When a parent walks into just about any elementary school, the parent will see the signs.
“Bully Free Zone.”
“Be Bully Free.
“You can be bully free!”
“Together we can be bully free!”
It sounds great. Younger children are invariably less vicious than older children, and the younger children are not typically subjected to the kind of bullying that pre-teens and teens may have to endure.
Of course, those young children eventually grow to become pre-teens, and at some point, it becomes evident that these anti-bullying measures aren’t working.
Some children like to tease others. Other children follow behind the children who are doing the teasing. Those being teased do not know how to react and might try to get along. However, some are bigger targets than others, and the teasing escalates until it crosses a certain line. The person being teased is now being bullied, despite years of hearing that the school will not tolerate bullying.
A parent may become outraged and visit the school principal, but the school principal has never heard of the child and is completely unaware of the bullying. The child’s teacher is likewise unaware of the bullying, perhaps only acknowledging that the child being bullied seemed “sad” or “down.”
Meanwhile, the children themselves develop something akin to a prison code. If the bullied child tells a teacher, it will get worse. If the bullied child fills out an anonymous bully report, it will get much worse. Adults think it is senseless that children would not follow procedures that could end the bullying. The children are more concerned about their peers, so they don’t report anything.
On top of all this, many who have studied anti-bullying policies and strategies have concluded that the vast majority of measures fail. Commentators have noted that anti-bullying policies are often based on absurd expectations. For example, Student A might bully Student B, and Student B reports it to the teacher. The teacher tells Student A that the school will not tolerate bullying and that if he continues to do so, bad things will happen. What happens then? Maybe others leave Student B alone, but will this put Student B in a better position? Student B is more likely to be a social outcast, which could set him up for more bullying in the future. At best, Student A might back off Student B for a while, but Student A is far more likely to hold a grudge and will find a way to get even.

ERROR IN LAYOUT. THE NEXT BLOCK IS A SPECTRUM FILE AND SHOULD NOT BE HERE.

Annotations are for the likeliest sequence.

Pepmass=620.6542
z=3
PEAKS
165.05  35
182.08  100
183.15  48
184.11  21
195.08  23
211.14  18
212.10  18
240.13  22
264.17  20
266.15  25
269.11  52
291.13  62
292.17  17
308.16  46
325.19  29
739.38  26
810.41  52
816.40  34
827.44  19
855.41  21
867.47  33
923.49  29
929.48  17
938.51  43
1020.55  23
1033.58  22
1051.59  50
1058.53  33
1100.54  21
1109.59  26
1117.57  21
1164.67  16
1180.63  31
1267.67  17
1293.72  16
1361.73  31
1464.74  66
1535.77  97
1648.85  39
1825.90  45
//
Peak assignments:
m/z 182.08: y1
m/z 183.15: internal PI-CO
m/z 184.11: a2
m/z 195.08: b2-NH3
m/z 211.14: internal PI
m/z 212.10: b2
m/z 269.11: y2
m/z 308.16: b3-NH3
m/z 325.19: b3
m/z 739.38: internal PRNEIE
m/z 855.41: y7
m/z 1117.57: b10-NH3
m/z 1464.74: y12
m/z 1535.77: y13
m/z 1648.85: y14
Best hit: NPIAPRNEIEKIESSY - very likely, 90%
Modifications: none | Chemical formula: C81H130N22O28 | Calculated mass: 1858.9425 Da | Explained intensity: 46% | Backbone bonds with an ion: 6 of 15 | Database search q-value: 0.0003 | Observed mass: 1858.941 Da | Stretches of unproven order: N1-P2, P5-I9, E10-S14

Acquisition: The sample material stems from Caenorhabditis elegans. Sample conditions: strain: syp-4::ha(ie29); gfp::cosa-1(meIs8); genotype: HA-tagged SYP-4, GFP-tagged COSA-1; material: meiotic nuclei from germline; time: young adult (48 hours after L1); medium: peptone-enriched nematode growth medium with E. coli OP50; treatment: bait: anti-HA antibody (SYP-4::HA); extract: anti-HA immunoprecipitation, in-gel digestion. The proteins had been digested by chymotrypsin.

Educational psychologists don’t believe this. A child who walks home from school by himself in fear of some other child beating him up most certainly believes this.
Is There Any Solution?
There are strategies that can work, but these are more often easier to identify than they are to implement. However, there are methods that have proven to be successful, even for those who lack physical size and are being physically bullied by others.
In 2011, a story emerged out ofCaliforniawhere a 12-year-old child took Brazilian jiu-jitsu classes designed to make the child “bullyproof.” When the child returned to school the following fall, a larger child tried to pick on the smaller child. With the help of his training, the smaller child took the larger child to the ground without throwing a single punch or kick. The larger child had to ask to be let go, and the bullying from that point on ended immediately.
This is not to suggest that only physical response will end bullying. However, the anti-bullying steps identified by theGracieJiu-JitsuAcademycan apply to verbal abuse as well.
One of the keys to helping a child overcome a bully is to give the child enough confidence to be assertive. Children who continually take abuse without fighting back are prone to take more abuse. However, a child willing to stand up for himself by being assertive can deter a bully.
A second key is to increase awareness of bullying. The child can learn responses to signs of both physical and verbal abuse. Knowing these responses can also help the child to build confidence.
The final key is to ensure that the child is ready to handle the bully. According to theGracieAcademy, “Only when your child makes it clear that he/she will not tolerate the harassment, will they free themselves of the bully’s torment.”